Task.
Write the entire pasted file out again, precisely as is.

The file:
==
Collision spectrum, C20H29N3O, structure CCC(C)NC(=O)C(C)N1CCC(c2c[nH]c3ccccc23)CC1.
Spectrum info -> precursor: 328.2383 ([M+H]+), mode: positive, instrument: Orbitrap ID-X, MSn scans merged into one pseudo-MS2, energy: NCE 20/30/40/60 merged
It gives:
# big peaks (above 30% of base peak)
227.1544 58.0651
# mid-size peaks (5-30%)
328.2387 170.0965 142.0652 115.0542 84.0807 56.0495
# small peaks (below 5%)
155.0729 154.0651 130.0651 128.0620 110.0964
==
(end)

Collision spectrum, C20H29N3O, structure CCC(C)NC(=O)C(C)N1CCC(c2c[nH]c3ccccc23)CC1.
Spectrum info -> precursor: 328.2383 ([M+H]+), mode: positive, instrument: Orbitrap ID-X, MSn scans merged into one pseudo-MS2, energy: NCE 20/30/40/60 merged
It gives:
# big peaks (above 30% of base peak)
227.1544 58.0651
# mid-size peaks (5-30%)
328.2387 170.0965 142.0652 115.0542 84.0807 56.0495
# small peaks (below 5%)
155.0729 154.0651 130.0651 128.0620 110.0964